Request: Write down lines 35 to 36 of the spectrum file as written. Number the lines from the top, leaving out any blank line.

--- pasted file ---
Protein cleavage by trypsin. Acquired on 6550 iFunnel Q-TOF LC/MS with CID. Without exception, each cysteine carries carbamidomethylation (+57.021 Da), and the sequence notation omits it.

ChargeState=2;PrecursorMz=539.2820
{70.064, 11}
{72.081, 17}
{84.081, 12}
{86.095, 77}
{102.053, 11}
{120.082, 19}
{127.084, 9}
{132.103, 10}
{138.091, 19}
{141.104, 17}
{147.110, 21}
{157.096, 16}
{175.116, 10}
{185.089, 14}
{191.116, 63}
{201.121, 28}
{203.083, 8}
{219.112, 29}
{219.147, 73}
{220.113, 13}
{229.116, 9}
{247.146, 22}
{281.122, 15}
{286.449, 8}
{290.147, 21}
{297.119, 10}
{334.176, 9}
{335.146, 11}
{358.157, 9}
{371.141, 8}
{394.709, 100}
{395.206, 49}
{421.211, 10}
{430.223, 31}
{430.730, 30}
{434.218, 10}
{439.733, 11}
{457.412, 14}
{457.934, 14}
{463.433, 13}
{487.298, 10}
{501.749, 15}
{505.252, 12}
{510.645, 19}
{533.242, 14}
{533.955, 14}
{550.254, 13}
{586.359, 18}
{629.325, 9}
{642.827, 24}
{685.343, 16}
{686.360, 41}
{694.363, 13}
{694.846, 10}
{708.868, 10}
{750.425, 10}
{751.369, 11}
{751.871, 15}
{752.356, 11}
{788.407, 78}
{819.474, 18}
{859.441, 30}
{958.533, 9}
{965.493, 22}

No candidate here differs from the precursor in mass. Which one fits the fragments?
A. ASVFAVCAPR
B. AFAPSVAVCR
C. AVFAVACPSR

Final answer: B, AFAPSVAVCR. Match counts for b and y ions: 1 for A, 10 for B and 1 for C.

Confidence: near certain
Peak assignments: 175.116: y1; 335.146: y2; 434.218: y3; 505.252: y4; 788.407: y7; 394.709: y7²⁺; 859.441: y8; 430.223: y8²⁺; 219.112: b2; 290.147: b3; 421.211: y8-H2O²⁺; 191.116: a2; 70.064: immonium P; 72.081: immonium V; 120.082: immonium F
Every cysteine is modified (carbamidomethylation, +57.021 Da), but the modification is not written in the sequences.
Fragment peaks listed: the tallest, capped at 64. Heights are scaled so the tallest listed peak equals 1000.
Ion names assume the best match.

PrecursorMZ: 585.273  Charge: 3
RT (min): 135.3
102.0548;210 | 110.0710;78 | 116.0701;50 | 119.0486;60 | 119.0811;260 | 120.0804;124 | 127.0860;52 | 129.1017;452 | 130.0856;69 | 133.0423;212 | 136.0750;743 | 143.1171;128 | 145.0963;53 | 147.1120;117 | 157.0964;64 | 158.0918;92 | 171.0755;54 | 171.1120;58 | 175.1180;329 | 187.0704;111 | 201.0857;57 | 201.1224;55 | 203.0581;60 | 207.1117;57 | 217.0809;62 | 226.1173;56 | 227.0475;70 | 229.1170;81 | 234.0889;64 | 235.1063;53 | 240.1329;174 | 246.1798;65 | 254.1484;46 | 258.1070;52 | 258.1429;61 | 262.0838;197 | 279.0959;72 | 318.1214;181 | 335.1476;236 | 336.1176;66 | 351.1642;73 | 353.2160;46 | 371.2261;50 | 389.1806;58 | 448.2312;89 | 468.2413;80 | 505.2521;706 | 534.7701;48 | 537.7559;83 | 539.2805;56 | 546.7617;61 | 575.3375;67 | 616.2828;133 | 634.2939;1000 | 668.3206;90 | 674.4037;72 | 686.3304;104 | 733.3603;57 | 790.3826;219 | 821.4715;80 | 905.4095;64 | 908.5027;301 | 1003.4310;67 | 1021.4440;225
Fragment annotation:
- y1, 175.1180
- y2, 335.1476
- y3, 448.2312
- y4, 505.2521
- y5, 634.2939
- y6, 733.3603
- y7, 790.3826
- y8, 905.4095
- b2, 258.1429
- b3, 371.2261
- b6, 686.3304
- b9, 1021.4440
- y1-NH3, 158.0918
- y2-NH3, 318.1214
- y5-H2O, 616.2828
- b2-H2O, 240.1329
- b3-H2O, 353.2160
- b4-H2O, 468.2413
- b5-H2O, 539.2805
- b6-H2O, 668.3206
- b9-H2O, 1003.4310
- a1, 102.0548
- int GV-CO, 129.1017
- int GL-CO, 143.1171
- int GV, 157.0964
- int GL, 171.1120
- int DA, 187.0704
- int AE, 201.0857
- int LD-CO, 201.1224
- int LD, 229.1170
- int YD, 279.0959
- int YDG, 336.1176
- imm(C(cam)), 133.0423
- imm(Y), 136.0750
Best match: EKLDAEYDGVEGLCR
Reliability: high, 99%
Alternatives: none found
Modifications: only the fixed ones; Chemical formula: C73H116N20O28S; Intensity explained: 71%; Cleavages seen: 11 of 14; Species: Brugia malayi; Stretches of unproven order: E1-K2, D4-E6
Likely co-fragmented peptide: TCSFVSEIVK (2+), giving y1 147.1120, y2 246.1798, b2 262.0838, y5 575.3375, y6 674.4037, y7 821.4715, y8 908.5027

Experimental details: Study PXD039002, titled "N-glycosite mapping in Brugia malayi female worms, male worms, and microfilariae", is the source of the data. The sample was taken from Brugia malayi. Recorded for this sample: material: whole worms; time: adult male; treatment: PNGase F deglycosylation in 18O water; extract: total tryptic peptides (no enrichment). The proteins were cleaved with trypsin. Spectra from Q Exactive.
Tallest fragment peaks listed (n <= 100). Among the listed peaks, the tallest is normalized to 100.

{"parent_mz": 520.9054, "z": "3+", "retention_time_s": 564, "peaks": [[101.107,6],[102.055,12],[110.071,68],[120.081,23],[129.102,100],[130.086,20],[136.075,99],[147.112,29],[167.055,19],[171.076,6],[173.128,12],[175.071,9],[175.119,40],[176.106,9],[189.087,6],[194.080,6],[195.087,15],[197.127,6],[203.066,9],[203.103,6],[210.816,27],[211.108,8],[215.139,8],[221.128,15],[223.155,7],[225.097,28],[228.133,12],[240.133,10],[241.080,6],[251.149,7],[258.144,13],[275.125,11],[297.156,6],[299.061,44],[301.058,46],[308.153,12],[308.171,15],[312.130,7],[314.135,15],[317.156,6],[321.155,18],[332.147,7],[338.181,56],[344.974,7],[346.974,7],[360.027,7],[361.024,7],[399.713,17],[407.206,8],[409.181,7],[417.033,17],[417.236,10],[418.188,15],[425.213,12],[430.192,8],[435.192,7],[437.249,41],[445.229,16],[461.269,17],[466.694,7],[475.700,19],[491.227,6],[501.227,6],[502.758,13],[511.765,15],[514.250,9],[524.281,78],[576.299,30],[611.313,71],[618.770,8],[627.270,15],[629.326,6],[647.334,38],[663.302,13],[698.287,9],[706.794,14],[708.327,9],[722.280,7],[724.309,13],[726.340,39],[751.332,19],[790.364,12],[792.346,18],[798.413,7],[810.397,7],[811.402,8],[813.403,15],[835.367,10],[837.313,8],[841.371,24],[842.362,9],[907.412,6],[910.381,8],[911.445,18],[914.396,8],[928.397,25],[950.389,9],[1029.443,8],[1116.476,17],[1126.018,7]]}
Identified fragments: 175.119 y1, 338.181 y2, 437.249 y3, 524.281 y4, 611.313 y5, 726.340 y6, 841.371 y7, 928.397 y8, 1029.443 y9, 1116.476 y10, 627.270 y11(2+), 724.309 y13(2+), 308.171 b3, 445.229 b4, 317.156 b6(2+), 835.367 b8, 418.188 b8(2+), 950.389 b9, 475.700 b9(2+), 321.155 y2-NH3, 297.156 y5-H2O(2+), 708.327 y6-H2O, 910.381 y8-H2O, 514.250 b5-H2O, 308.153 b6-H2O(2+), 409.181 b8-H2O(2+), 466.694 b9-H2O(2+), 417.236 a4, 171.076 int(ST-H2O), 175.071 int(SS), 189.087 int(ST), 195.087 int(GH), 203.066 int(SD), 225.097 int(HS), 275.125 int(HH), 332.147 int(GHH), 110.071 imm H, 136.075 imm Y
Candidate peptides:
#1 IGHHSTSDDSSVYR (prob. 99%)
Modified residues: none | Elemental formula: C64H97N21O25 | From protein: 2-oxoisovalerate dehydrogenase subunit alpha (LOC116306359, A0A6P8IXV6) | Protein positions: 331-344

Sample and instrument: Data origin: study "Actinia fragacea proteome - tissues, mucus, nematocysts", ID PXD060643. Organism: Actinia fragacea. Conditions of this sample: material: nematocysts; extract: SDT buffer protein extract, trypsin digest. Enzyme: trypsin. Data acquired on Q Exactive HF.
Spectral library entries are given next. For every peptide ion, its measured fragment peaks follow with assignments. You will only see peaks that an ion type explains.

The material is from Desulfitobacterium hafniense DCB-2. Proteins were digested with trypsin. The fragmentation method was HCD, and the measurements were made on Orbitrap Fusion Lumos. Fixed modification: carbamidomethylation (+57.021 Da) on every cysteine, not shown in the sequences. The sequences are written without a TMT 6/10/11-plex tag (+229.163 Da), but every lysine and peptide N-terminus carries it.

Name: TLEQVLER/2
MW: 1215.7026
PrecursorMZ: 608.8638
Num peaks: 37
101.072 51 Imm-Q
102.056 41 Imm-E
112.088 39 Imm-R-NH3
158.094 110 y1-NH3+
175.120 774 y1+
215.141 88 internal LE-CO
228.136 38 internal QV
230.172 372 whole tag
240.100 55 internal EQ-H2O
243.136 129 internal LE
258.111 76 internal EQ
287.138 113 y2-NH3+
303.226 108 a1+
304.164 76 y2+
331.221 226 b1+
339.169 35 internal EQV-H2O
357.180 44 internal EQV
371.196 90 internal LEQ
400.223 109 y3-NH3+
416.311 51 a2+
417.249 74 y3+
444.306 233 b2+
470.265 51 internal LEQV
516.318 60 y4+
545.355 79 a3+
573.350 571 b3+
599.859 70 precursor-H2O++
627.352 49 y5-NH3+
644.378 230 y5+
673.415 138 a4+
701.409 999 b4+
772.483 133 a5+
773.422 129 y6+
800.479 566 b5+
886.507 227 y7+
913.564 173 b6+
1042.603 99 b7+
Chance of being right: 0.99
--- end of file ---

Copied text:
{421.211, 10}
{430.223, 31}